Hira

From Wikipedia, the free encyclopedia
Jump to: navigation, search
For other uses, see Hira (disambiguation).
The entrance to the cave.

Hira (Arabic: حراءḤirāʾ ) or the Cave of Hira (غار حراء Ġār Ḥirāʾ ) is a cave about 3 kilometres (2 mi) from Mecca, on the mountain named Jabal al-Nour in the Hejaz region of present-day Saudi Arabia.

It is notable for being the location where Muslims believe Muhammad received his first revelations from God through the angel Jebril (Arabic: جِبرِيل ) (alternatively spelled Jabraeel, جبرائيل , as is pronounced in certain Quran recitation schools and some Arab tribes). To Christians, Jebril is known as Gabriel and to Jews as Gavri'el. [1]

Description[edit]

Taking 600 steps to reach, the cave itself is about 3.7 m (12 ft) in length and 1.60 m (5 ft 3 in) in width.[1] The cave is situated at a height of 270 m (890 ft)[2]. During the Hajj, around 5,000 Muslims climb up to the Hira cave daily to see the place where Muhammad is believed to have received the first revelation of the Quran on the Night of Power.[2] Muslims do not typically consider seeing the cave an integral part of the pilgrimage. Nonetheless many visit it for reasons of personal pleasure and spirituality, and though some consider it a place of worship, this view conflicts with Salafist interpretations of Islamic scripture. -- while the Cave of Hira is an important place to know in the Al-sīra (prophetic biography) it is not considered as holy as other sites in Mecca (for example, the Masjid Al-Haram) and so under most interpretations of Islam, the same reward is received for praying here as any other place in Mecca.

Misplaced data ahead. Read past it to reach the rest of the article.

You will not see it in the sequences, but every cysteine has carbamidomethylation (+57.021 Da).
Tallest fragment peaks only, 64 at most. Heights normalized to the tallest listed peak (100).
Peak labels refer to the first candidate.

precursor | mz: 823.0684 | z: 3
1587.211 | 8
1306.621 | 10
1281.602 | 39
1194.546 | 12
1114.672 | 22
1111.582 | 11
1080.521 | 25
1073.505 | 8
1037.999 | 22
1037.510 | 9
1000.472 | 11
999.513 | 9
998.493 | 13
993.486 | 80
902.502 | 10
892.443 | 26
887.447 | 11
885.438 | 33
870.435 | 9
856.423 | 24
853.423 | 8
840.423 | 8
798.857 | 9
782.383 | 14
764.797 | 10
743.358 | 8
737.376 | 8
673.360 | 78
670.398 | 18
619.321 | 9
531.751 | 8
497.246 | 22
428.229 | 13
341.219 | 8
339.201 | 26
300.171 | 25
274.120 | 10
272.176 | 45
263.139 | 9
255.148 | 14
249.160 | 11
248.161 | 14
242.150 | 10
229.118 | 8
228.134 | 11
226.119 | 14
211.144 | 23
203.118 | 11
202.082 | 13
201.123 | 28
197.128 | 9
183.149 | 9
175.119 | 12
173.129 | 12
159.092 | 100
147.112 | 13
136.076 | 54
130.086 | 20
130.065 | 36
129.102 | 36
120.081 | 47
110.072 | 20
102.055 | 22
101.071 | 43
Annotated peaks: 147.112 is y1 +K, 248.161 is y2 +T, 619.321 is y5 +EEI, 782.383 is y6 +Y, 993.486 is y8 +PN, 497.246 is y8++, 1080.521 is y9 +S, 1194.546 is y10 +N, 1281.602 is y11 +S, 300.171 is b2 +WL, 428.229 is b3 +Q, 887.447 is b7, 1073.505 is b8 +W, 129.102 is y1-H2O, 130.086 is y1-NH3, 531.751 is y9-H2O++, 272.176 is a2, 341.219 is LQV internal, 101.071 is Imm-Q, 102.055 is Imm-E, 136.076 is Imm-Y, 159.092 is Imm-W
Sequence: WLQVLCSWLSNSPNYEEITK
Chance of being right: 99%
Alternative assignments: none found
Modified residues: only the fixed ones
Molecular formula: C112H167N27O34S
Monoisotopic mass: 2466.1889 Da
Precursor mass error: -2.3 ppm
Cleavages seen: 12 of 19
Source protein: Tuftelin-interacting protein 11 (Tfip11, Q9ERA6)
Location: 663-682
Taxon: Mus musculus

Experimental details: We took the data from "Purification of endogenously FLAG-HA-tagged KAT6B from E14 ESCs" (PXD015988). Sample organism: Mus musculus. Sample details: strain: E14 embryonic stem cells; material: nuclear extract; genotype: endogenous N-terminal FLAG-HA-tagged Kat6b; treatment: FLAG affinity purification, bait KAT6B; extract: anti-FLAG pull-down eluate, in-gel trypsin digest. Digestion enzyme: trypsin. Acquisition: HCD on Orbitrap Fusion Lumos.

References[edit]

External links[edit]

Coordinates: 21°27′27.2″N 039°51′33.9″E / 21.457556°N 39.859417°E / 21.457556; 39.859417